(Violin image is a photo of the Antonio Stradivari violin of 1703 as displayed in a museum in Berlin.  Photo posted to Wikimedia by Husky.)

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About Judy

At heart I am a student of truth, an observer of culture, and a communicator. Jesus is my teacher and my Lord. In pursuit of these passions, I read as much as I can, serve as Teaching Director for a Community Bible Study group, and write a blog in an attempt to synthesize it all. I take great delight in my relationships with family and friends, and I also enjoy long walks, bike rides and cooking. And did I mention that I like to read?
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9 Responses to Would You Recognize a Master?

  1. Pingback: Beautiful Blogger Award | The Volunteer Fringe

  2. Debbie says:

    I remember when this first happened and thinking two things:
    If it had been Jesus, I think He would have stood out in the crowd (He was pretty radical and I’m guessing He still would be).
    But what about me? Is there any light in me that’s bright enough to stand out in a crowd in a good way? In a way that attracts attention because the music is so sweet and soulful and grace filled?
    Too often, I expect I blend.
    Thank you for this lovely reminder of hearing the Master.
    Debbie

    • Judy says:

      Hello Debbie,
      You raise an interesting question. I hadn’t thought to ask myself what kind of life I’m living. Am I living a masterful life as a follower of Jesus? Thanks for stopping and for sharing your thoughts.
      Judy

  3. Judy says:

    Hi Cara,
    Yes, I fear I miss quite a lot. It will take all of eternity to explore all that God has created. By the grace of God, I won’t miss that! Here’s to enjoying and recognizing Him today! Thanks Cara!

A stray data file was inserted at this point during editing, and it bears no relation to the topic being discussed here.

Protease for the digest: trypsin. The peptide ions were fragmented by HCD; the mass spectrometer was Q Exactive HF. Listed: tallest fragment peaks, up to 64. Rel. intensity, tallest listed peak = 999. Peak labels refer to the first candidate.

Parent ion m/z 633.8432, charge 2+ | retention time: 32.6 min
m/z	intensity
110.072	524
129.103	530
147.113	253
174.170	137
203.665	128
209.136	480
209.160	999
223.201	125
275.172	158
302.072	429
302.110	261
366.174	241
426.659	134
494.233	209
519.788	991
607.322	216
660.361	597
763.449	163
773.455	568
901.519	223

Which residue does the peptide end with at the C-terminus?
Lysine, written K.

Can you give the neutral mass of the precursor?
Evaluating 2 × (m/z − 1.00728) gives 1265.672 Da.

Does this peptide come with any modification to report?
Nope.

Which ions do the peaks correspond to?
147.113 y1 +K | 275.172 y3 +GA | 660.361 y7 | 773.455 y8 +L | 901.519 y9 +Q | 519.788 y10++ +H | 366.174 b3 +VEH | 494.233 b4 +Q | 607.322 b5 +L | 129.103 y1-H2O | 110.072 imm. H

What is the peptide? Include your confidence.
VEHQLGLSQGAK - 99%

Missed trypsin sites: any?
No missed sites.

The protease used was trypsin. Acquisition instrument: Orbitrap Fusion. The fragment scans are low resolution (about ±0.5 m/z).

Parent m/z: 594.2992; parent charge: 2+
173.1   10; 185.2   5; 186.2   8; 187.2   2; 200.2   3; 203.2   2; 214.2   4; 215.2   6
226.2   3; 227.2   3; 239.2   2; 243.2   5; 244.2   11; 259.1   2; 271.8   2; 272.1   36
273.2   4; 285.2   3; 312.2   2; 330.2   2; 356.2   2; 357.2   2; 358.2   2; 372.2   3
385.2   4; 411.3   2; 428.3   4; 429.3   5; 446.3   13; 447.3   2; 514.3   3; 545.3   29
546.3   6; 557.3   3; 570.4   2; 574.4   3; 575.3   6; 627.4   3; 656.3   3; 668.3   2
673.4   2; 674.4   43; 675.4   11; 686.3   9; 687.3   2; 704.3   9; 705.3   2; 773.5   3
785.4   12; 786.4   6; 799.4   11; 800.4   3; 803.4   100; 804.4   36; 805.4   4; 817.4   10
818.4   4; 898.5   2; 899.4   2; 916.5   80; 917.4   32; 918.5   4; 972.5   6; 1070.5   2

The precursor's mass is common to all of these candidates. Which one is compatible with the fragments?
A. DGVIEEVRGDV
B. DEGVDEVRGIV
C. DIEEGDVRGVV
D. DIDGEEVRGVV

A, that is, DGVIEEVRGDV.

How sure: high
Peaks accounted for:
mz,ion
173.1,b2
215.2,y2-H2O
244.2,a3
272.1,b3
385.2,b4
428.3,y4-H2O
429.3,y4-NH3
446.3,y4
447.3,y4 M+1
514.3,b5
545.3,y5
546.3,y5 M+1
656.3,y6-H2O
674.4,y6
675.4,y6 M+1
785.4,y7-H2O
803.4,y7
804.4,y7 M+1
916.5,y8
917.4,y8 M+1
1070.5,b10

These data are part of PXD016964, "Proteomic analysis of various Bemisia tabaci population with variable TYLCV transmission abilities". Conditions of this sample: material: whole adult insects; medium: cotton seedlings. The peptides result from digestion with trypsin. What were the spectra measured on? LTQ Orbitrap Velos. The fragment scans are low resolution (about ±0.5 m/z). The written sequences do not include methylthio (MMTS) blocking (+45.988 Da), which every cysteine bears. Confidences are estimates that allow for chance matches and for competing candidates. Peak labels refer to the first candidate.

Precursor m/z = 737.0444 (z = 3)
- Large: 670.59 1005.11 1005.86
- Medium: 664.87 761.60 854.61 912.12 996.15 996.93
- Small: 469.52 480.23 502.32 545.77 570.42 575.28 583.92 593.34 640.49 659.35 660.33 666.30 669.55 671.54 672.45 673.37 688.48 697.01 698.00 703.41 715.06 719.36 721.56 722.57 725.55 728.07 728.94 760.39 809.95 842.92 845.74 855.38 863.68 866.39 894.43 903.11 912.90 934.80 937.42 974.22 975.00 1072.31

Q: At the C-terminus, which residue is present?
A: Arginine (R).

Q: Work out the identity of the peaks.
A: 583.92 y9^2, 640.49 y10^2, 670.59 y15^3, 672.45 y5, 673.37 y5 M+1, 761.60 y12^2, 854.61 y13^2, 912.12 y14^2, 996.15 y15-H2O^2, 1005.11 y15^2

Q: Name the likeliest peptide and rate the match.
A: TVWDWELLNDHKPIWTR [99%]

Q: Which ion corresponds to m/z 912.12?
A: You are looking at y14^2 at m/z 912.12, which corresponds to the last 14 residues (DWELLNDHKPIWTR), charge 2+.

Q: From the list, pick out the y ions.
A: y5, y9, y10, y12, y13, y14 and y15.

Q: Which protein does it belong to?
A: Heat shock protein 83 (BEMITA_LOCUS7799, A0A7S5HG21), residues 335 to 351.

Judy

  4. Cara Olsen says:

    Oh, I’ve seen this! Amazing . . . I could hardly believe it. And would you know, that a child, a being not marred by hurry and schedules, is the only one to stop and enjoy this fine master for a moment.

    And if we are “missing” moments like this, overt and in our face, how much more are we missing time and moments with our Jesus, so busy is the day and distracted is the mind.

    “Evidence of his brilliance fills the space around you.” Yes!

    Blessings,
    ~ Cara

  5. Caddo Veil says:

    Judy, you have NO idea how this touched me today–thank you. God bless you abundantly.

  6. Larry Who says:

    Your post made me think how Jesus would have gathered a crowd at that same subway station. He probably would not have played a violin or dribbled a basketball. Yet, I believe crowds would have gathered around Him.

    Good post.

    • Judy says:

      Hi Larry,
      I also imagined Jesus at a subway station as I watched the video of people hurrying by the violinist. I want to be like the one woman who stood and listened and recognized him. Jesus always drew a crowd with his presence and his words, didn’t he? Glad to be in the crowd! Thanks, as always, for your thoughts, Larry.
      Judy